Planet of the Humans Puts Sacred Cows Out to Pasture

By Brian Czech

Planet of the Humans is a once-in-a-decade documentary for all concerned with the environment, the economy, and life on Earth. Directed by Jeff Gibbs and produced by Michael Moore, Planet is especially important for advancing the steady state economy. It is reminiscent of Pope Francis’ Laudato si’ in that it makes the case for a steady state economy—resoundingly—while never quite uttering the phrase “steady state economy.”

When viewing a documentary,


Social Solidarity Requires a Universal Basic Income

By James Magnus-Johnston

Going forward in these uncertain times, a universal basic income could be the best way to maintain social solidarity—whether referring to health, wellbeing, or public order. “Solidarity,” writes Eric Klinenberg, “motivates us to promote public health, not just our own personal security. It keeps us from hoarding medicine” and prompts us “to knock on our older neighbor’s door.” It is a structure and a mindset that breaks down the barriers of inequality and improves trust,


Building a Steady State Economy in a System Evolved for Growth

By Brian F. Snyder

If you’ve been on the internet recently you’ve been exposed to Tiger King, the wildly popular Netflix series that revolves around the conflict among a bizarre set of humans feuding over the proper way to hold big cats in captivity. Watching the show is a bit like watching a train derail in slow motion, but for our purposes what is important is that it illustrates the discrepancy between the way the world is and the way the world ought to be.


The Triangular Economy: Behind the Circular Flows

By Brian Czech

The “circular economy” is a response to the environmental problems and resource shortages that arise as the human economy expands. The focus of the circular economy literature is on efficiency which, in terms of economic production, means more output per unit of input. All else equal, increasing efficiency means higher profits, too. That’s real motivation for the corporation.

Efficiency connects to the human propensity to innovate, too. From childhood on,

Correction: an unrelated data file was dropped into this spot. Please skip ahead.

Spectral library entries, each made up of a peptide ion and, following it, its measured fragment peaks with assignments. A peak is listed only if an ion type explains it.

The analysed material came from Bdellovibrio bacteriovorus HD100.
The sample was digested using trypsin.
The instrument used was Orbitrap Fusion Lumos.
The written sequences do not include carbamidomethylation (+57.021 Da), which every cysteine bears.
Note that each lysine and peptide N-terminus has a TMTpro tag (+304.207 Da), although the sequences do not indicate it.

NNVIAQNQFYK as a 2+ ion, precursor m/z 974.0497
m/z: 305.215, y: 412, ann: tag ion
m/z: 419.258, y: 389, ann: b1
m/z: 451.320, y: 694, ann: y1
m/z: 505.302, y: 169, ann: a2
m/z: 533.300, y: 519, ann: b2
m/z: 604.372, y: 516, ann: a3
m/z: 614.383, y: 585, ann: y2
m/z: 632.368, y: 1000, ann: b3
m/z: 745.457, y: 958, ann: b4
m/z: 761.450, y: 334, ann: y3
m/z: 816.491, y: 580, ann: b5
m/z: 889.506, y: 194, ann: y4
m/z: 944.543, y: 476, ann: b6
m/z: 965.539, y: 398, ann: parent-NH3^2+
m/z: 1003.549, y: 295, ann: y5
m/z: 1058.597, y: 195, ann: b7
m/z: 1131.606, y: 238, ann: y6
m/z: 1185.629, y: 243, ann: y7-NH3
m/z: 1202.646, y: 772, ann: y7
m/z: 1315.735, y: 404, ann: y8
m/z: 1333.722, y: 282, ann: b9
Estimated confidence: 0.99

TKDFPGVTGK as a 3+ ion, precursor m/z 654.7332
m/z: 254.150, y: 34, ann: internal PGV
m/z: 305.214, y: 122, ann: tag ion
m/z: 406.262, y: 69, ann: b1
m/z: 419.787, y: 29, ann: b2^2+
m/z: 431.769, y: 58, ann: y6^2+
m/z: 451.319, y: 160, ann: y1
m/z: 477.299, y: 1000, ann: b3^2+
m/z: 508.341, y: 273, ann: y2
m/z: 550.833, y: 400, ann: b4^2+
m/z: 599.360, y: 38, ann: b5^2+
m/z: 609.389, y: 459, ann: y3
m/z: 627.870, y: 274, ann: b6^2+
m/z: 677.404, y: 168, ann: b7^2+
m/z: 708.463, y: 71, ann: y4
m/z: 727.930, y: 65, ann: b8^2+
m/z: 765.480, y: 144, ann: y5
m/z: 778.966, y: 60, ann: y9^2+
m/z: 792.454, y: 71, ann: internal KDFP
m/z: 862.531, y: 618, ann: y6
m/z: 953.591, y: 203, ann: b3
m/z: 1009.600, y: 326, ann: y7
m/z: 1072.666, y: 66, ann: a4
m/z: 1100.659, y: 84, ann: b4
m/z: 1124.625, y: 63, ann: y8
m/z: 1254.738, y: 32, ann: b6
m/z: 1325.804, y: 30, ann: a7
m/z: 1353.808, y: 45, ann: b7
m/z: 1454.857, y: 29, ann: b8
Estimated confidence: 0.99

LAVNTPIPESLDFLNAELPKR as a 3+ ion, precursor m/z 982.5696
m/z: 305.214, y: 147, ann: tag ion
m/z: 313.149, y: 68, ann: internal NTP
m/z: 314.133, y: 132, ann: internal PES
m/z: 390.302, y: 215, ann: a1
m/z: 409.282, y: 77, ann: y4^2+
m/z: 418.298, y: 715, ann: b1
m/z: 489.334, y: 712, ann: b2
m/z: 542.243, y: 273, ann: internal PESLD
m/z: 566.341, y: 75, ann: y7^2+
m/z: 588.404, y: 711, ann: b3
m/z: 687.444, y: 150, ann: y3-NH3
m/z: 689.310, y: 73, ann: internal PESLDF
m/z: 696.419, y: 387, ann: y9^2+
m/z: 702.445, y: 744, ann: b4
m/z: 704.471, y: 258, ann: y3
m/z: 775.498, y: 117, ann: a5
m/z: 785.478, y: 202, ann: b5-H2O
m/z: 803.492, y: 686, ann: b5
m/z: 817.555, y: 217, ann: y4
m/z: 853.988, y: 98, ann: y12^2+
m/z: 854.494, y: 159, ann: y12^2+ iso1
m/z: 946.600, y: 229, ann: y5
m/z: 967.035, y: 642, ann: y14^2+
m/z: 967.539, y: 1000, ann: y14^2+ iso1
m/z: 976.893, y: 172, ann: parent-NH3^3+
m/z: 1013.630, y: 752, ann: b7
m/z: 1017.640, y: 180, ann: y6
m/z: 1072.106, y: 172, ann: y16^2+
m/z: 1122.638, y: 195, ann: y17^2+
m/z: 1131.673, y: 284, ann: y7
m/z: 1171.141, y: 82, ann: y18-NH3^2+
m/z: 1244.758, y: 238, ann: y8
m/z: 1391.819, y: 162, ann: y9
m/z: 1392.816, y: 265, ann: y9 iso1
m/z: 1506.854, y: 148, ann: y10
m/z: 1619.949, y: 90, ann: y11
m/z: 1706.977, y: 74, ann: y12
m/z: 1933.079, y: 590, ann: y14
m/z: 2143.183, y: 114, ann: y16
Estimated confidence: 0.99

Book Review: National Accounts and Environmentally Sustainable National Income by Roefie Hueting and Bart de Boer

By Gerry Greaves

When CASSE’s Executive Director, Brian Czech, asked me if I would like to review a book on national accounts, my first reaction was, “Why would I care?” I was familiar with the national accounting system, but my concentration in environmental advocacy typically focused on climate change and its effects on economic inequality. My interest was piqued, though, when he explained that this book was different, because the authors had developed a system to incorporate environmental sustainability in the national accounts.


Normalizing Outbreaks in the Anthropocene: Growth Isn’t the Cure

By James Magnus-Johnston

Death rates. Infection rates. Handwashing. Handwringing.

May I re-frame the coronavirus conversation? Although the world is currently stunned by the rapid spread of this virus across the globe, we must understand that these kinds of outbreaks are simply going to happen more often in our climate-altered world, and they highlight the fragility of our growth-or-bust industrial system. But there is a silver lining: This moment requires industrial societies to emphasize wellbeing over GDP and to witness the vulnerability of global,


Beating Teflon Trump Entails a New Perspective on GDP

By Brian Czech

In the earlier months of Donald Trump’s presidency, Democrats were stunned by his popularity despite his racist rhetoric, acerbic arrogance, and international insults. Trump himself had meanly boasted that he could “shoot somebody on 5th Avenue” and not lose any votes. He knew the American political system—Dems included—worshiped at the altar of GDP growth. Trump, as the quintessential growthist, had skyrocketed to the throne of Untouchable High Priest, albeit in a sharply divided church of red and blue growthists.


Meaning and Ethics in Ecological Economics

By Haydn Washington

The True Meaning of Ecological Economics

Ecological economics has a problem: Pluralism is out of control, to the extent that “ecological economics” is starting to mean different methods, approaches, and values to different people. We need to know precisely what we mean by “ecological economics,” and to settle upon an ethical framework thereof.

The original thinkers in ecological economics, such as Herman Daly, were clear that ecological economics was an economics that operated within ecological limits.


Existential Dread: We Need to Talk About our Feelings

By James Magnus-Johnston

Just as the smoke disperses from fire-ravaged parts of the world, the specter of ecological breakdown is creeping into humanity’s collective psyche. Whether that manifests as a bit of anxiety or full-on dread of mass extinction, we need to start talking about our feelings. If we don’t, we may avoid rather than confront the reforms needed for the planet to continue supporting life.

As a university instructor in Canada,


Degrowth Toward a Steady State Economy: Unifying Non-Growth Movements for Political Impact

By Brian Czech and Riccardo Mastini 

Limits to Growth and the Environmental Movement

No later than the 1960s, scholars wrote in rigorous terms of the limits to economic growth. Europeans such as E.F. Schumacher, Americans including Herman Daly, and European-born Americans (most notably Nicholas Georgescu-Roegen and Kenneth Boulding) set the stage for later studies in ecological economics and sustainability science. Their scholarship, supplemented by the population focus of Paul Ehrlich and the modeling approach of Donella Meadows and coauthors (for the Club of Rome),